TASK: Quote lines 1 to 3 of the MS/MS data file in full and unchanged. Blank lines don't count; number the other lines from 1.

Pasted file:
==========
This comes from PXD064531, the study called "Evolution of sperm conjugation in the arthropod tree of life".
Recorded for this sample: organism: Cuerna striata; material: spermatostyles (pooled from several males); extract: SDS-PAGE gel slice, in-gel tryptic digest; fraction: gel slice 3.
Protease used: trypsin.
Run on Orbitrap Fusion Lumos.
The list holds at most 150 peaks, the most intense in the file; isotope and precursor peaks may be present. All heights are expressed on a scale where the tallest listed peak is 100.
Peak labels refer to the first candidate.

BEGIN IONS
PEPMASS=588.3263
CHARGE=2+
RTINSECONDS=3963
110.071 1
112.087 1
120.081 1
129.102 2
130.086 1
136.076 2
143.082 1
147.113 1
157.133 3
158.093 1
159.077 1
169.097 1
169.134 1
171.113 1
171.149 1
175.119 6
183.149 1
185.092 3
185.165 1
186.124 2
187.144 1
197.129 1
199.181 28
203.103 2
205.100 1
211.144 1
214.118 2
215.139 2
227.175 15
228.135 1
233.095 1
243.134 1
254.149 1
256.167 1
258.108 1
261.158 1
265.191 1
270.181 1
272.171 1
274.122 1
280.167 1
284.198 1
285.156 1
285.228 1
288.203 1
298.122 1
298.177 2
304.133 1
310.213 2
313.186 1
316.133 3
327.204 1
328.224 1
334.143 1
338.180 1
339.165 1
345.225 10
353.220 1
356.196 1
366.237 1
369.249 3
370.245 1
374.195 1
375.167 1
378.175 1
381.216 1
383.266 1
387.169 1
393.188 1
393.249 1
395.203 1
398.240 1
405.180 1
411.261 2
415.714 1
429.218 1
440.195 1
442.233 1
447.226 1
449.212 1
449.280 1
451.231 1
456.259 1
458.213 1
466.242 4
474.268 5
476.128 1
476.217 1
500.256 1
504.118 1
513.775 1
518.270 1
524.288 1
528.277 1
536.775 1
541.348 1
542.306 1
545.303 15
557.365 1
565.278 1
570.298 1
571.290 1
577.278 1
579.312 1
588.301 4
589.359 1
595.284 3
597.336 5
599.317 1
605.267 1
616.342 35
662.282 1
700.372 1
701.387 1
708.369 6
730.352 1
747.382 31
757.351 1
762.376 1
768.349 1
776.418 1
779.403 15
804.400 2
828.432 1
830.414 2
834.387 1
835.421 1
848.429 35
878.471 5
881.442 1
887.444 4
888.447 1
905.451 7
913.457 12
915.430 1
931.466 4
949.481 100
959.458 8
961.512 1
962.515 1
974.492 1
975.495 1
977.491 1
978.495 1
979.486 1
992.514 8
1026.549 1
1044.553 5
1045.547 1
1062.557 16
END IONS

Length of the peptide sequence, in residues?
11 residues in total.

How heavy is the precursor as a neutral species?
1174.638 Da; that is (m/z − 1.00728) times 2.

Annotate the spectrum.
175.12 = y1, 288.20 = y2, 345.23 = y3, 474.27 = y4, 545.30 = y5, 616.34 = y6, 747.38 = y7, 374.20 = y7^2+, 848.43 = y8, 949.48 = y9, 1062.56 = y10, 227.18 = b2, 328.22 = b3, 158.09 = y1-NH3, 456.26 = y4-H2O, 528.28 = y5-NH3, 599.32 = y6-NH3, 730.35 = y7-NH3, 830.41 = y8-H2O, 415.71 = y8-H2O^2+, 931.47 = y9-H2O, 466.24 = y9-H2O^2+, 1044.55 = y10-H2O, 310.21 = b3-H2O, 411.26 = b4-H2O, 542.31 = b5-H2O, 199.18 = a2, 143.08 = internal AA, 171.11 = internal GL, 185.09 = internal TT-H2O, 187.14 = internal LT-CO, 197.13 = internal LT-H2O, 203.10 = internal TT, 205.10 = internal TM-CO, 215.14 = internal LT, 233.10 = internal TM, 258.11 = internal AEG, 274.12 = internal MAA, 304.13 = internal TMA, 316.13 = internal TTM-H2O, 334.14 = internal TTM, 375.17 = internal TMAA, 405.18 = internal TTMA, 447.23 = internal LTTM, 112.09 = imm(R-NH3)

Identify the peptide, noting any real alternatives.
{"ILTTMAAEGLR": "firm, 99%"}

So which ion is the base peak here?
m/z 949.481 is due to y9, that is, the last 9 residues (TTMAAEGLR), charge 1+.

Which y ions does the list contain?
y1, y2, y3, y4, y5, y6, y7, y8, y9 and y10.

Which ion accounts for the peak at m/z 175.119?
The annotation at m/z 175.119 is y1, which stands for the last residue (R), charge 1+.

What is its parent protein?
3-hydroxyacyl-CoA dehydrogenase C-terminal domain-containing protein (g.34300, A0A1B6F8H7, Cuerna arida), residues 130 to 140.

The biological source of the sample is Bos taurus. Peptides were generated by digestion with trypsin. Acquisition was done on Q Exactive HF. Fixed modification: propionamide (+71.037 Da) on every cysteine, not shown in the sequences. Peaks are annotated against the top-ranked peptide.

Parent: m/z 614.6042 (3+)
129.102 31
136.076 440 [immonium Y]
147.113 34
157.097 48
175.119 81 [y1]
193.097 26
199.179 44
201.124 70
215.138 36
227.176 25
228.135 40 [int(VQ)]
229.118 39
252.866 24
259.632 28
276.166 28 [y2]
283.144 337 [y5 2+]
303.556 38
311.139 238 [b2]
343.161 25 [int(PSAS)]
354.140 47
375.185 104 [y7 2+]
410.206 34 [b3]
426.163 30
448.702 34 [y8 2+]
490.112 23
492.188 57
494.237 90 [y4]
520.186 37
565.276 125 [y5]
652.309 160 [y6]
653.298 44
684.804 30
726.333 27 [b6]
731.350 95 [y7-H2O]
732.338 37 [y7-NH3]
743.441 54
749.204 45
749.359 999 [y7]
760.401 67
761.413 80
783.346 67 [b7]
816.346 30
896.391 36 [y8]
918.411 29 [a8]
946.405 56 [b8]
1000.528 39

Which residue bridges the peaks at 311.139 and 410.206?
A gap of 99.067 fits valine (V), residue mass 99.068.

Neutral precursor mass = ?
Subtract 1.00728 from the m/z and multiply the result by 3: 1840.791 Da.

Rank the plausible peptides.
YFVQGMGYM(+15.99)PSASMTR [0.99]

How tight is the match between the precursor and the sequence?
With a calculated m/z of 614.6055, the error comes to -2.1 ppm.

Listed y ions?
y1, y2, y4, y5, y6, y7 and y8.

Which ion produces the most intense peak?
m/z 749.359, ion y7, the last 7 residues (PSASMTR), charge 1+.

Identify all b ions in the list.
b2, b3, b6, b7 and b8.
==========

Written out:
This comes from PXD064531, the study called "Evolution of sperm conjugation in the arthropod tree of life".
Recorded for this sample: organism: Cuerna striata; material: spermatostyles (pooled from several males); extract: SDS-PAGE gel slice, in-gel tryptic digest; fraction: gel slice 3.
Protease used: trypsin.